Lauren Formicola, VP of business operations at 3-D printing startup MatterFab, says Industry Space allowed her firm to hit the ground running. MatterFab was looking for a space where it could expand and meet other local industrial manufacturers. “Johnny is able to create a space where people can work together in a very purposeful building,” Formicola notes.
MatterFab made use of the building’s roll-up doors and the shared forklift to move equipment. It also benefited from being neighbors with H.G.H. Metalworks; Hofstee let MatterFab borrow tools and even built parts for the new tenant, Formicola says.
Bianchi is the de facto mayor of Industry Space. With his German shepherd, Storm, at his side, he chats with tenants and makes sure they’re taken care of. Formicola says the landlord comes from a family of givers who helped rescue the iconic Georgetown Hat ’n’ Boots roadside attraction in Oxbow Park and is now connecting his tenants with other people who can help them.
“To get manufacturing off the ground here, you need people like Johnny,” Formicola says. “He’s really trying to connect people so they can be successful.”
Bianchi also contributes to the White Center Food Bank and advocates for STEM education. “People know Johnny,” Formicola adds, “because he’s just so generous.”
Formicola says Bianchi has created a miniature community of manufacturers at his building. They often run into each other at Loretta’s Northwesterner diner during lunch.
Bianchi firmly believes Seattle is a natural place for manufacturing to thrive and wants to see that happen. The city sits along Interstate 5 at the terminus of Interstate 90, offers an active port and rail system, and serves as the “lifeline to Alaska.”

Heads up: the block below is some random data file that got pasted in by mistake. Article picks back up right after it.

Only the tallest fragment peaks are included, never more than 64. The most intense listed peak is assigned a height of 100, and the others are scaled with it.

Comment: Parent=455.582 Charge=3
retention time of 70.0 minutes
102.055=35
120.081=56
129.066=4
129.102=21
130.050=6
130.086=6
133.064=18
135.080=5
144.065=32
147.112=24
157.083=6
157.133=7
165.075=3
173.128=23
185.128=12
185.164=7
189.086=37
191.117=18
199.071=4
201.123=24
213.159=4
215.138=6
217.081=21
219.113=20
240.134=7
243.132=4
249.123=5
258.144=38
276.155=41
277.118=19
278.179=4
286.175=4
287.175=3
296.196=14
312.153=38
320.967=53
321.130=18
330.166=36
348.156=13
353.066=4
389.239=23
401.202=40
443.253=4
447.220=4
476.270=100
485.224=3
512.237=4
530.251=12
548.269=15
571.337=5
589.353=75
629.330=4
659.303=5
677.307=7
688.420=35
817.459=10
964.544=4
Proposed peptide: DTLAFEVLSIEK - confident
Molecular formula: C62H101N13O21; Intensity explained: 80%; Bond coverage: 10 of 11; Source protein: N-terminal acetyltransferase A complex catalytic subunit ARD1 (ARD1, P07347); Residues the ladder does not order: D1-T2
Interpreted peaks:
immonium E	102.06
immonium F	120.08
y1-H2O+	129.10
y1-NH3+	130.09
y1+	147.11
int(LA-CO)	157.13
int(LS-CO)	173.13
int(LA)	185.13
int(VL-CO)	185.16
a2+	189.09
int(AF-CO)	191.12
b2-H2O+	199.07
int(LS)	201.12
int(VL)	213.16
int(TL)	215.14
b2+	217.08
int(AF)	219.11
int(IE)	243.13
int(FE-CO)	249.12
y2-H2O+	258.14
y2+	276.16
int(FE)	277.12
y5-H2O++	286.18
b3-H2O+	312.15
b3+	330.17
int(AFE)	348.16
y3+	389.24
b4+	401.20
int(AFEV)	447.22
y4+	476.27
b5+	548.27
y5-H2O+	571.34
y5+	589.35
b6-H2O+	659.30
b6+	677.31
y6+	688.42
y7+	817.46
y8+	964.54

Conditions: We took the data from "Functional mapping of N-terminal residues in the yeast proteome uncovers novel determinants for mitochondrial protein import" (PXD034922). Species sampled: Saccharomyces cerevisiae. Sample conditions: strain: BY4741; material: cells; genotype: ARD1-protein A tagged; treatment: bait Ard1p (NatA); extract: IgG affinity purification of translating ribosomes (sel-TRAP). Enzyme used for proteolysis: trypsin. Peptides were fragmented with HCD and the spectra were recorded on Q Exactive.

Still, he fears that growth in Seattle’s tech sector will eventually push neighborhoods like SoDo and South Park from industrial to commercial zones, squeezing out the manufacturers. He already mourns what’s become of industrial businesses in Ballard now suffocated by the neighborhood’s popularity among the young.
“If you want there to be wage equality and people who work in this city to actually be able to afford this city,” he explains, “you have to have jobs that support this manufacturing ecosystem. … People want to participate in the economy.”
In 2015, the city of Seattle awarded Industry Space $100,000, which Bianchi used to rehabilitate the property. At the time, Mayor Ed Murray said, “Seattle has a proven history of making things that change the world. I’m proud to support a project that shows Seattle’s innovative and entrepreneurial spirit. Manufacturing businesses are vital to our economy, and this repurposed industrial facility will help the next generation of businesses thrive.”
Impact Washington’s Lyon adds that because of Seattle’s growing population density, ideas born in Seattle may naturally come to fruition elsewhere. Places like Bothell, Redmond, Woodinville and Kent are magnets for manufacturers producing anything from electronics to medical devices to plastics. While some companies may start in Seattle, the city certainly isn’t importing many manufacturers because of the cost of living here and the property price per square foot, Lyon points out.
But Lyon maintains it’s important to preserve a manufacturing culture in the city, simply because it “adds character.” Manufacturing draws workers from all educational backgrounds and interests, and those businesses draw people in shipping, assembly, purchasing, IT, sales and senior management.
“It’s a real kaleidoscope of people that blend together,” Lyon says. “All those people working together and creating something is powerful.”
With his business model at Industry Space Seattle, Bianchi says companies can join forces to do exactly that. Formicola says Bianchi has created a “heartbeat” for manufacturing in a corner of South Park and believes Bianchi’s business model could catch on.
“He’s an industry leader and a visionary of trying to keep that scope alive,” she adds. “I think he’s got a good drumroll going.”